Air-supported enclosures consist of a single membrane supported by the difference between internal air pressure and external atmospheric pressure (Fig. 5.107).
The pressure differential deflects the membrane outward, inducing tensile stresses in it, thus enabling it to withstand compressive forces. To resist the uplift, the construction must be securely anchored to the ground. Also, the membrane must be completely sealed around its perimeter to prevent air leakage.
Hybrid structures consist of one of the preceding types of pneumatic construction augmented by light metal framing, such as cables. The framing may be merely a safety measure to support the membrane if pressure should be lost or a means of shaping the membrane when it is stretched. Under normal conditions, air pressure against the membrane reduces the load on the framing from heavy wind and snow loads.

Membrane Stresses

Air-supported structures are generally spherical or cylindrical because of the supporting uniform pressure.
When a spherical membrane with radius R, in, its subjected to a uniform radial internal pressure, p, psi, the internal unit tensile force, lb / in, in any direction, is given by

T=pR/2

In a cylindrical membrane, the internal unit tensile force, lb / in, in the circumferential direction is given by

T=pR

where R  radius, in, of the cylinder. The longitudinal membrane stress depends on the conditions at the cylinder ends. For example, with immovable end enclosures, the longitudinal stress would be small. If, however the end enclosure is flexible, a tension about half that given by Eq. (5.234) would be imposed on the membrane in the longitudinal direction.
Unit stress in the membrane can be computed by dividing the unit force by the thickness, in, of the membrane.

Thin-Shell Structures

A structural membrane or shell is a curved surface structure. Usually, it is capable of transmitting loads in more than two directions to supports. It is highly efficient structurally when it is so shaped, proportioned, and supported that it transmits the loads without bending or twisting.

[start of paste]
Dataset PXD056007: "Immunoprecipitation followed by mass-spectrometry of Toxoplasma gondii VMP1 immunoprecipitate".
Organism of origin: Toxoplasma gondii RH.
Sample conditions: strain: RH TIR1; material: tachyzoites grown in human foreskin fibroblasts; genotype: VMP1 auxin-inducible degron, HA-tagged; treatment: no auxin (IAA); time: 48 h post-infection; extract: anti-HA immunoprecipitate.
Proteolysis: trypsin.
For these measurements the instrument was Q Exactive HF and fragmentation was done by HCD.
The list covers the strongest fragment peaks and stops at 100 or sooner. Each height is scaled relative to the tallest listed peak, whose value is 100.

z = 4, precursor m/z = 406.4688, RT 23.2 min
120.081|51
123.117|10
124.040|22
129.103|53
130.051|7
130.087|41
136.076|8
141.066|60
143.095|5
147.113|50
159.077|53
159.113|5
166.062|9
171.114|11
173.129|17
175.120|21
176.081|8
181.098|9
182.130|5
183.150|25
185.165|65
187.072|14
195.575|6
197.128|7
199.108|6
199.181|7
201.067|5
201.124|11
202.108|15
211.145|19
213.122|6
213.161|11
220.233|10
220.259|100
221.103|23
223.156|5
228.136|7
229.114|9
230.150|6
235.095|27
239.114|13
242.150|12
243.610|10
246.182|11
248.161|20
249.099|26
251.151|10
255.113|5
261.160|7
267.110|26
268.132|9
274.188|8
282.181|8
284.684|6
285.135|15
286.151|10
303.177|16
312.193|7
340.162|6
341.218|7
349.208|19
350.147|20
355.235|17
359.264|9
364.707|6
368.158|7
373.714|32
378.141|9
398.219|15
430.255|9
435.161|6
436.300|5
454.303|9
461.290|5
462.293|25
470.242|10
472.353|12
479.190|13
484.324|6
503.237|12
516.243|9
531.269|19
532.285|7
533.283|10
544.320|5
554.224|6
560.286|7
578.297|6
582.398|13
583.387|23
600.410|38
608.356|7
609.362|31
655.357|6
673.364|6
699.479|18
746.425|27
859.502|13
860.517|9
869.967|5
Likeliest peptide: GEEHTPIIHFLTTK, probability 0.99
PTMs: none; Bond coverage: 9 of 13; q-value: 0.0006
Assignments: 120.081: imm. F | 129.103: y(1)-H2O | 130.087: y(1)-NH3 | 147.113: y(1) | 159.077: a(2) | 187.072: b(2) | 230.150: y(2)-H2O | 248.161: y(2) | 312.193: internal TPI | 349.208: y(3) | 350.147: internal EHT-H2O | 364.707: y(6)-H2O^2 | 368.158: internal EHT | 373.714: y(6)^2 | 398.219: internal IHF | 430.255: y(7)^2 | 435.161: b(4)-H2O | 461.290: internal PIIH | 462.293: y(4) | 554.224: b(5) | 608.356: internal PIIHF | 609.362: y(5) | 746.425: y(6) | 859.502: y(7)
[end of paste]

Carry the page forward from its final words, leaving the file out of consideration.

A membrane or a shell is defined by its middle surface, halfway between its extrados, or outer surface and intrados, or inner surface. Thus, depending on the geometry of the middle surface, it might be a type of dome, barrel arch, cone, or hyperbolic paraboloid. Its thickness is the distance, normal to the middle surface, between extrados and intrados.

Thin-Shell Analysis

A thin shell is a shell with a thickness relatively small compared with its other dimensions. But it should not be so thin that deformations would be large compared with the thickness.
The shell should also satisfy the following conditions: Shearing stresses normal to the middle surface are negligible. Points on a normal to the middle surface before it is deformed lie on a straight line after deformation. And this line is normal to the deformed middle surface.
Calculation of the stresses in a thin shell generally is carried out in two major steps, both usually involving the solution of differential equations. In the first, bending and torsion are neglected (membrane theory, Art. 5.15.2). In the second step, corrections are made to the previous solution by superimposing the bending and shear stresses that are necessary to satisfy boundary conditions (bending theory, Art. 5.15.3).

Ribbed Shells. For long-span construction, thin shells often are stiffened at intervals by ribs. Usually, the construction is such that the shells transmit some of the load imposed on them to the ribs, which then perform structurally as more than just stiffeners. Stress and strain distributions in shells and ribs consequently are complicated by the interaction between shells and ribs. The shells restrain the ribs, and the ribs restrain the shells. Hence, ribbed shells usually are analyzed by approximate methods based on reasonable assumptions.